The children who attend the Good Samaritans School in Haiti are ready for more. Elementary schools there go up to sixth grade; beyond that is high school.
Good schools are in scarce supply in the impoverished nation, but the Baltimore-Haiti Outreach Project sponsored by the Archdiocese of Baltimore’s Mission Office has made an impact by building schools, missions and chapels, mostly through its “sister diocese” partnership with the Diocese of Gonaïves, Haiti.
The almost 300 people who gathered Oct. 24 for “Gala of Hope – the Spirit of Haiti” at the Marriott Hunt Valley Inn heard Deacon Rodrigue Mortel, M.D., director of the archdiocesan mission office, talk about the successes of the schools that have already been built and the need for more.
Dr. Mortel noted that most of the children in the schools supported through the project, though intellectually capable, have no access to quality secondary education for a variety of reasons.
“Our goal has always been to establish a pilot program that, if successful, could be transported from one place to another,” he said. At places such as Good Samaritan School and Cardinal Keeler Center, “we are now feeding 14,000 teachers and students every school day.”
In fact, some Haitian parents send their children to school not primarily to learn but to eat, so enrollment in all the schools has increased substantially.
In building the Good Samaritan and Cardinal Keeler schools, the project used only local materials and local labor. Good Samaritan is the largest employer in the St. Marc area of Haiti, Dr. Mortel said.
At this point, the construction and employment have contributed a little more than $4 million to the local economy of the country.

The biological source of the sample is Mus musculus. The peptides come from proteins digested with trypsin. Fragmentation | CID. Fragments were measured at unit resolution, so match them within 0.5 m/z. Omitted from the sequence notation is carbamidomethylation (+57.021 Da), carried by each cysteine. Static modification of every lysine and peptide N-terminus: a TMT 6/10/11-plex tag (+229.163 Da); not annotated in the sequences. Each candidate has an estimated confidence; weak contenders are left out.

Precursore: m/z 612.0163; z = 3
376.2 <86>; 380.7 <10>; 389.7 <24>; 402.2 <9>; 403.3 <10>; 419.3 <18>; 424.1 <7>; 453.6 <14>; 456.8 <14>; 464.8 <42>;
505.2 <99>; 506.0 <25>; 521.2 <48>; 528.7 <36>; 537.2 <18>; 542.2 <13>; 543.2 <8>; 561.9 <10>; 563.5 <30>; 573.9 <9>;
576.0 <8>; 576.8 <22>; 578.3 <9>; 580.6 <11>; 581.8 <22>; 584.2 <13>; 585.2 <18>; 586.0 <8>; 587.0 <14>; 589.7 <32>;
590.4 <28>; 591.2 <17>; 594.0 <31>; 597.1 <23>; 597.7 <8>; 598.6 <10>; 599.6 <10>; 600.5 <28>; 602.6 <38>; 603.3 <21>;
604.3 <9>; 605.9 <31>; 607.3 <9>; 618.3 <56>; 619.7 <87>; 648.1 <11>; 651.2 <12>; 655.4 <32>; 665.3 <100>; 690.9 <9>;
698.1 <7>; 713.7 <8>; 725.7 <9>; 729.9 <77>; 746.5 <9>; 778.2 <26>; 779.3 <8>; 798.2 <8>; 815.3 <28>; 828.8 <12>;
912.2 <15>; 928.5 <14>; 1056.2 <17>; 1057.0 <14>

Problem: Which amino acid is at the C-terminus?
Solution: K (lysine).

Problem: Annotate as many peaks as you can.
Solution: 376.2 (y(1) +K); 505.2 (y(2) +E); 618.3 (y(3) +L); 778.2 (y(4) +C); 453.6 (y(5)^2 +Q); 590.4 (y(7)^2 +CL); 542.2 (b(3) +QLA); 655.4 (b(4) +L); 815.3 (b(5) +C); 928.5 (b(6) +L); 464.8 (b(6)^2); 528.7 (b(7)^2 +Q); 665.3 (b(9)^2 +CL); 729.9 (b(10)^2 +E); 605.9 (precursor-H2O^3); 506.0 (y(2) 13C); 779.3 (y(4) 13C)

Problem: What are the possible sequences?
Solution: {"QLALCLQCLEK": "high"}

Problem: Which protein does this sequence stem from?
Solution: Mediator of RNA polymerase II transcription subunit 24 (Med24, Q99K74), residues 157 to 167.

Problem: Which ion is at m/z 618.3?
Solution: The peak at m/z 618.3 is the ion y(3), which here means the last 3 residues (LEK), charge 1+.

“By the time we build the college (high school) which is the purpose this evening, we will have injected $6 million into the economy,” he said. “But more important, we have touched hearts.”
He noted that the adult volunteers who have accompanied mission trips to Haiti have been changed by the experience. One has entered the seminary, two have entered the Peace Corps and all the adults who have been there say they have received more than they have given.
According to the Mortel Family Foundation, approximately 20 percent of children who reach 5 years of age in Haiti attend school. In many rural areas, schools are totally nonexistent. Although public schools, where available, are tuition-free, parents must provide books and other school materials, so most poor families cannot afford these.
The schools provided by the Baltimore-Haiti Project have made a difference for those who attend. Dr. Mortel read a letter from the sixth-grade class of Good Samaritan School in which those who are ready to complete their schooling say they are ready to be employed. “Thanks to you, we are what we are today,” they told their advocate and benefactor. “We and our parents cannot find words to express our gratitude.”
Dr. Mortel noted that adults who have experienced a three-year literacy school provided by the project don’t want to leave either.
When he went to Haiti to help with the graduation for the literacy school’s class they said they didn’t want to graduate; they want to go on and continue to learn.
“We cannot stop here. We have to build a high school of good quality for these kids who are intellectually capable to go on,” he said.
He noted that a grant of $1 million from the James M. and Margaret V. Stine Foundation has been received that gets the project more than halfway off the ground. With the help of that grant, the archdiocesan mission office, the Mortel Family Charitable Foundation and benefactors such as those at the gala, the new school can become a reality.
Emcee Mark Steiner of WEAA radio and auctioneer Jonathan Melnick of Melnick/Newell Auctioneers led a live auction of vacations, Haitian art and special dinner experiences. A silent auction and other raffles also benefited the fund.